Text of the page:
Ray Harrington — Bangor native, New England School of Communications graduate, acclaimed standup comedian, and, now, filmmaker. Harrington, 32, lives in Providence, Rhode Island with his wife and young son now, but Bangor area comedy and movie fans probably remember him as the guy that hosted the midnight movie premieres at Bangor Mall Cinemas from 2007-2010. Harrington will return to the movie theater where he worked for all those years this Sunday, for a screening of his brand new comedic documentary, “Be a Man,” an exploration of masculinity and manliness in the contemporary world. It’s very funny — as to be expected with a funny guy — but it’s also serious about asking the question “What does it mean to be a man?” Harrington, who directed the movie and is its primary star, shot the film on a tiny budget of $11,000. The screening is set for 7 p.m. Sunday, June 28 at Bangor Mall Cinemas; admission is $10 and will help Harrington take the movie to film festivals and get distribution. He spoke to the BDN/Culture Shock about movie making, being a dad and Batman vs. Superman.
What compelled you to make a movie exploring the concept of masculinity in the modern world?
My wife and I had been talking about starting a family, and I was worried about what that meant. My friend and fellow comedian, Derek and I had been having so many conversations about taking that next step in life. At one point, we were on the phone and I was saying that, with no father or male role models growing up, I had no idea what a man being a dad looked like. I remember saying “I don’t know how to be a dad. I don’t even know how to be a man.” And that was the moment we both realized how much that idea or ideal has changed in society, especially with the ever-shifting cultural landscape of gender and identity. I really wrestle with what masculinity is. I’m a man who was raised solely by women. What does manliness mean to me? I think in a lot of ways, the film helped me through my wife’s pregnancy and later, when my son was sick in the hospital. It allowed me to take my fears and concerns and anxiety and exhaust it in this insane process of making a film on a micro-budget.
What Maine connections are there in the movie? What names might locals here recognize?
Kyle Kinane has some wonderfully funny insights throughout the film. Bobby Kelly, April Macie, Kurt Metzger, Doug Stanhope, they all have some great input. And Tom Wilson, aka Biff from “Back To The Future,” is fantastic in the film! I mean, he’s a big part of my absolute favorite film and he’s so insightful here, it’s just wonderful. Steve Rannazzisi from “The League” is hilarious and is an expert on the new dad experience. And of course, [boxer] Vinny Pazienza shows me how to box, though it’s really just me getting hit really hard. But I have to say, for a Maine connection, it’s behind the camera the most. My director of photography, Joe Giordano is a NESCOM graduate as well. We met in college and worked together on a few projects. So when I had the idea for this documentary, I knew Joe was the guy I wanted behind the camera. In a lot of ways, Bangor and NESCOM have so much to do with how well we worked together.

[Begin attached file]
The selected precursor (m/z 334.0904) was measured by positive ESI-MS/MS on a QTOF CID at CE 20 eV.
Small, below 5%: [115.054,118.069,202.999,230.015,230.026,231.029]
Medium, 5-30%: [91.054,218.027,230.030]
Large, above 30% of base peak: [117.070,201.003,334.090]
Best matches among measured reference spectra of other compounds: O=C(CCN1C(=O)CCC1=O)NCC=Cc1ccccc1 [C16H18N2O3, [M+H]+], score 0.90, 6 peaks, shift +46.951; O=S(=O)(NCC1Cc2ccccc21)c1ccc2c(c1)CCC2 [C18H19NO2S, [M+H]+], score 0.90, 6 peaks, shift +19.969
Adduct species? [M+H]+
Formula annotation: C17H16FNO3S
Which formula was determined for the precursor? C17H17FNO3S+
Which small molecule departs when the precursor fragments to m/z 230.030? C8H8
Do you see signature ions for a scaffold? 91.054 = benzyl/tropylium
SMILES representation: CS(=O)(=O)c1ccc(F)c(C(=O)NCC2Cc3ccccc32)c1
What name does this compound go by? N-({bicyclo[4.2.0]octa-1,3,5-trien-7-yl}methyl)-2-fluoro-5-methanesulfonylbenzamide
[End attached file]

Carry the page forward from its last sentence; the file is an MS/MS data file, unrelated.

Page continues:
What’s the biggest thing you learned about filmmaking in general — and about making a feature length film on an $11,000 budget?
Over the course of shooting and editing this film, my biggest takeaway is how much you can do with a passionate team. I mean, there were hurtles to the process, mainly the fact that I was both the subject of the documentary, in front of the camera and experiencing things that ranged from uncomfortable really personal, and I was also the director. That meant being as present and honest as possible during shooting, but also being clear and focused behind the scenes. Without the very small team we had working on this, it would have been impossible. Everyone had to shoot footage. Everyone was behind a camera at some point. As for the budget? Everyone said it couldn’t be done for the money we were spending. I was talking to another comedian turned filmmaker who had just sold his film to Netflix and when I told him the final costs on the film, he was shocked. He just yelled, “My graphics cost more than that!” That makes me so proud of what we made.
What’s next for the movie?
The screening in Bangor is only the second screening we’ve done. I wanted so much to bring the film to Bangor so I’m delighted that it’s finally done and we’re able to have it play at the theater I used to work for. With the money we raise from these small advance screenings, we’ll be able to hit the film festival circuit over the year and start looking at what our distribution options are. Our goal is for the film to be seen by as many people as possible. I’ve had people come up to me and tell me they had a similar upbringing or tell me about their own experience with their father and it means so much to me.
OK, finally, as a movie fan and former host at Bangor Mall Cinemas, which movie do you think will be more disappointing — “Batman v. Superman,” or the new Star Wars?
Ah! Hard decision. Star Wars has a much bigger legacy to live up to, but has also seen it’s fair share of dashed expectations with the prequels so I think it might be ok. I don’t think anyone is looking at it as a guaranteed great movie. There’s hope for it, but hesitant hope. Hope that remembers Jar Jar. But “Batman v. Superman” is just… I don’t know. I’m not expecting anything great, but I do love the Frank Miller comics… Frankly, I’m just reaching my limit of superhero movies. I’m a comic book reader, always will be. Love them. But my eyes are starting to glaze over at the sight of another reboot or remake or sequel with someone flying through the air and leveling cities.